Atherosclerosis is a condition in which cholesterol, calcium, and other substances, collectively referred to as plaque, clog your arteries. This blocks blood flow to your vital organs, especially the heart. It sometimes gets confused with arteriosclerosis, which is a hardening of the arteries that might occur whether plaque is present or not.

Atherosclerosis leads to many health problems, including stroke, heart attack, kidney disease, and dementia. It’s unclear what causes the condition, because many factors are involved. People who smoke, use excessive alcohol (more than one drink a day for women, two drinks a day for men), and don’t exercise enough are more likely to develop it. You also could inherit the likelihood of developing atherosclerosis.

There are a number of supplements, many derived from plants, that could help treat atherosclerosis. Most of them do that by affecting cholesterol levels.

High levels of cholesterol aren’t the only risk factor in developing atherosclerosis, but they are a significant contributor. There are two kinds of cholesterol. Low-density lipoprotein (LDL) is also known as “bad” cholesterol, and high-density lipoprotein (HDL) is known as “good” cholesterol. The goal in treating cholesterol and related problems is to keep LDL low, and raise HDL.

Things to Consider First

Here are some things to be aware of when taking herbs and supplements:

  1. There is no proof that any supplement will cure atherosclerosis on its own. Any plan to treat the condition will likely include a healthy diet, an exercise plan, and perhaps prescription medicines to take along with supplements.
  2. Talk to your doctor before you take any supplements, since some might interfere with medicines you’re already taking.
  3. If you are pregnant or nursing, you also need to speak with your doctor before adding supplements.
  4. Supplements are not regulated by the U.S. Food and Drug Administration (FDA). That means that their quality can vary dramatically from one brand — or even bottle — to another.

1. Artichoke Extract

This supplement is sometimes referred to as artichoke leaf extract, or ALE. Studies indicate that ALE can help raise your “good” cholesterol and lower “bad” cholesterol. Artichoke extract comes in capsules, tablets, and tinctures. How much to take depends on the type of preparation, but there isn’t any research showing that you can overdose on artichokes.

Ideal Cholesterol Levels
The National Institutes of Health rate ideal cholesterol levels as:
Total cholesterol: less than 200 mg/dL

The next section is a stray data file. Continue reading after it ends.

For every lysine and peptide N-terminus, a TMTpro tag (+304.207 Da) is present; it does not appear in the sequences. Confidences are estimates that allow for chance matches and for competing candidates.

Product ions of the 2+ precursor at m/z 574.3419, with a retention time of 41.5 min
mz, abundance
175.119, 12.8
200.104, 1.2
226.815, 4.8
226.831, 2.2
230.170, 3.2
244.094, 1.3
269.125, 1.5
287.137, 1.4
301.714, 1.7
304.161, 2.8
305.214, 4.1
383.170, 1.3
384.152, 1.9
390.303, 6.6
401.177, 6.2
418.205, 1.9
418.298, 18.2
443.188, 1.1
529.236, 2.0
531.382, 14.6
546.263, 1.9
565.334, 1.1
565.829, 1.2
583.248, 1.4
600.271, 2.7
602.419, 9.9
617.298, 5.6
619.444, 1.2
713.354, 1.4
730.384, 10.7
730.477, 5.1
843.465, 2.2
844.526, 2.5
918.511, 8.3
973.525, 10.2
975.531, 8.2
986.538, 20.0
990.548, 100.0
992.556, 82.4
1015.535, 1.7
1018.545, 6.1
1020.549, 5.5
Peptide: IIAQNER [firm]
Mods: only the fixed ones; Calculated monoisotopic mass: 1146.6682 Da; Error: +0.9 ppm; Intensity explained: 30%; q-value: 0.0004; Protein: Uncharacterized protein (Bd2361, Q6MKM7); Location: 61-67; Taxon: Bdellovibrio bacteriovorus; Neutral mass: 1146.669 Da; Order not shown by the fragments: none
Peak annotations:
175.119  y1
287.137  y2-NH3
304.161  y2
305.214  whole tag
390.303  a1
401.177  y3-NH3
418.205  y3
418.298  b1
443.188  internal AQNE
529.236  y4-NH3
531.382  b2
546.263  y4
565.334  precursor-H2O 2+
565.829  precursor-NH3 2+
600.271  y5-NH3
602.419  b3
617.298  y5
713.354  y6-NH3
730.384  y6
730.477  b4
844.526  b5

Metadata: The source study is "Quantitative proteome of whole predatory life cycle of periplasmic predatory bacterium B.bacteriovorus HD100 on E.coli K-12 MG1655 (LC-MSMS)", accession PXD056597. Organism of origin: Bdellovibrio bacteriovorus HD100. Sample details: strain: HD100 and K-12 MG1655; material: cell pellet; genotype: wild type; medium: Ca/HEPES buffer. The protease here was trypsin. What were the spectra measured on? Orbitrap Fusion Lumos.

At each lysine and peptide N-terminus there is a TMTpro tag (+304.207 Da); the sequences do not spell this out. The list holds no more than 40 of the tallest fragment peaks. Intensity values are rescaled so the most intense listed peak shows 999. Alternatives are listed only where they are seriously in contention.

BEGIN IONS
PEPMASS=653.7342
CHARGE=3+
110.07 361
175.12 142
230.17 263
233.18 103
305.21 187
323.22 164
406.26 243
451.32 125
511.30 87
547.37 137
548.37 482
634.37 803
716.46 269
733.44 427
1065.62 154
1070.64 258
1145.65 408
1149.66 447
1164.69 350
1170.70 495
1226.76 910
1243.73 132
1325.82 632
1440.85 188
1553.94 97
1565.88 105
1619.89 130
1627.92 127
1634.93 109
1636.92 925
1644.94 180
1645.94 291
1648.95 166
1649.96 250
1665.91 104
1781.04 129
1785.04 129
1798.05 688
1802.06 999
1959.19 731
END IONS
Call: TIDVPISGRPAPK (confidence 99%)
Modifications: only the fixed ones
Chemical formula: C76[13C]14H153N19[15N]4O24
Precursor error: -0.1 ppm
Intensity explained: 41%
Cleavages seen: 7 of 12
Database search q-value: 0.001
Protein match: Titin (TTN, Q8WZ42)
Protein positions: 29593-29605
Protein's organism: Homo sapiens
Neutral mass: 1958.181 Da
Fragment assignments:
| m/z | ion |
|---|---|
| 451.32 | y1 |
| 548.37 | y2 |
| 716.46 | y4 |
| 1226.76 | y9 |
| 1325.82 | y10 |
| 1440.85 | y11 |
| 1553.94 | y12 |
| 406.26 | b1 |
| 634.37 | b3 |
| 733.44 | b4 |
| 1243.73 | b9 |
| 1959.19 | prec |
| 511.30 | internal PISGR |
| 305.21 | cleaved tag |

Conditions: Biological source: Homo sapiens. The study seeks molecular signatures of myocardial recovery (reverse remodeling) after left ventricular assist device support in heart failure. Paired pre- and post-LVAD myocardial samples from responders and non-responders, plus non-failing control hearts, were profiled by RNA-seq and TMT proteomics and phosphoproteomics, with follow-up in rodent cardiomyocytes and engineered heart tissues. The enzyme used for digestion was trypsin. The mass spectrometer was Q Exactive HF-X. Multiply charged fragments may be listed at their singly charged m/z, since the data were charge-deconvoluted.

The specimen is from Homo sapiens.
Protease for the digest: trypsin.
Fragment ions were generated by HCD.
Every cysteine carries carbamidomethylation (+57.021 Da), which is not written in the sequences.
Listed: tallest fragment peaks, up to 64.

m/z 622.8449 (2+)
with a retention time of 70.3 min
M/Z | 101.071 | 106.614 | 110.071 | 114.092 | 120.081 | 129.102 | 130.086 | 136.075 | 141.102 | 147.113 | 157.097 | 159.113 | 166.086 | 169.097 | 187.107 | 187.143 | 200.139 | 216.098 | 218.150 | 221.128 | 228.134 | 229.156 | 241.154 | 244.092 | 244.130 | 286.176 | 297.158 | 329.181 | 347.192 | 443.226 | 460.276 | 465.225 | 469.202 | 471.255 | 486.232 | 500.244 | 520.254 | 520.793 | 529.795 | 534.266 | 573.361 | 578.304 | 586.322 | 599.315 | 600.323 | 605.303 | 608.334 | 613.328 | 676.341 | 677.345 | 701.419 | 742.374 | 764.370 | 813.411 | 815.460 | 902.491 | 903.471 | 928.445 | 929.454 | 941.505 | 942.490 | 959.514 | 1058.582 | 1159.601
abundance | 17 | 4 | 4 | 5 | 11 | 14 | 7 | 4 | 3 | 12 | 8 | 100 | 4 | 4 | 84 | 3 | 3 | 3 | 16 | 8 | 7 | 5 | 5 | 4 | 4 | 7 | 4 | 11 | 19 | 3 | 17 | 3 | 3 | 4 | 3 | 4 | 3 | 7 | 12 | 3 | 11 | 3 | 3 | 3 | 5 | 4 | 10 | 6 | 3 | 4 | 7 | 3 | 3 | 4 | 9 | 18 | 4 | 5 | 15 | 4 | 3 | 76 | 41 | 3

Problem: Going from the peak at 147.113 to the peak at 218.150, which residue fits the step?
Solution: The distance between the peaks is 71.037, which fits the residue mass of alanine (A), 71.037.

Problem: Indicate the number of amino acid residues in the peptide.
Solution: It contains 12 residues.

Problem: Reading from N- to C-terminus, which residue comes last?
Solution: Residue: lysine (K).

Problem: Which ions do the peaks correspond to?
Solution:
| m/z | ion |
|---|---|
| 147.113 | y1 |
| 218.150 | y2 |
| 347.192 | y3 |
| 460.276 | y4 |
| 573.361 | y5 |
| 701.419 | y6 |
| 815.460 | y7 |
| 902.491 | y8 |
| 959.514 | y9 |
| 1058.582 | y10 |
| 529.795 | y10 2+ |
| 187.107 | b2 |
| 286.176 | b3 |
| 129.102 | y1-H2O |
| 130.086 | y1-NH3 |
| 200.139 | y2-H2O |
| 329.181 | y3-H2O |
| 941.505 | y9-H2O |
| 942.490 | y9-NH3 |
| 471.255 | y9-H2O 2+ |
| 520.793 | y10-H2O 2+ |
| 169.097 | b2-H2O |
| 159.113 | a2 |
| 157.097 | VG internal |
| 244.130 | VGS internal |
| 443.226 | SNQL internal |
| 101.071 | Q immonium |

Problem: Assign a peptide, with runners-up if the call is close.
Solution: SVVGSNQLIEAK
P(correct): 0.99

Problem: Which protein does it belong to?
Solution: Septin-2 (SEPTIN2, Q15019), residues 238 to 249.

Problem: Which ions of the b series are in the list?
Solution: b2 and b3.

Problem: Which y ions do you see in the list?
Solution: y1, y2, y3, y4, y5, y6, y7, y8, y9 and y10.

LDL cholesterol: less than 100 mg/dL
HDL cholesterol: 50 mg/dL or higher

2. Garlic

Garlic has been credited with healing qualities for everything from breast cancer to baldness. But studies on garlic and heart health are mixed. A 2009 review of medical studies concluded that garlic does not reduce cholesterol, but a similar review from 2013 suggested that taking garlic could prevent heart disease. A study published in 2012 showed that aged garlic extract combined with the coenzyme Q10 slowed the progress of atherosclerosis.

In any case, garlic probably won’t hurt you. Eat it raw or cooked, or take it in capsule or tablet form. The magic ingredient is allicin, which is also what makes garlic smell. That means odorless garlic supplements might not be helpful, according to the National Institutes of Health.

3. Niacin

Niacin is also known as vitamin B-3. It’s found in foods like liver, chicken, tuna, and salmon, and is also sold as a supplement. Your doctor might recommend niacin supplements to help with your cholesterol, since it can raise your “good” cholesterol levels by a third, and also lower triglycerides, another fat that increases heart disease risk. Niacin supplements can make your skin flushed and prickly feeling, and might cause nausea. The recommended amount of niacin a day is 14 mg for women and 16 mg for men. Do not take more than that amount without talking to your doctor first.

4. Policosanol

Policosanol is an extract that is made from plants such as sugar cane and yams. An extensive study by Cuban scientists on policosanol derived from local sugar cane showed that the extract has cholesterol-reducing properties, but according to a 2010 review, no tests outside of Cuba have confirmed the finding. Policosanol comes in capsules.

5. Red Rice Yeast

Red rice yeast is a food product that is made by fermenting white rice with yeast. It is commonly used in traditional Chinese medicine. Studies show that it can significantly lower your levels of cholesterol. The power of red yeast rice lies in the substance monacolin K, which has the same makeup as lovastatin, a prescription statin drug used for lowering cholesterol.

Unfortunately, the FDA has banned red yeast rice products that are promoted to reduce cholesterol, as they contain a potentially harmful, unauthorized drug. Some red yeast rice supplements are available but may not be effective without that key ingredient. Red rice yeast has also been studied for possible kidney, liver, and muscle damage.

6. Hawthorn

Hawthorn is a common shrub grown throughout the world. An extract made of its leaves and berries is sold as a prescription medicine for heart disease in Germany. Hawthorn contains the chemical quercetin which has been shown to reduce cholesterol. Hawthorn extract is sold primarily in capsules.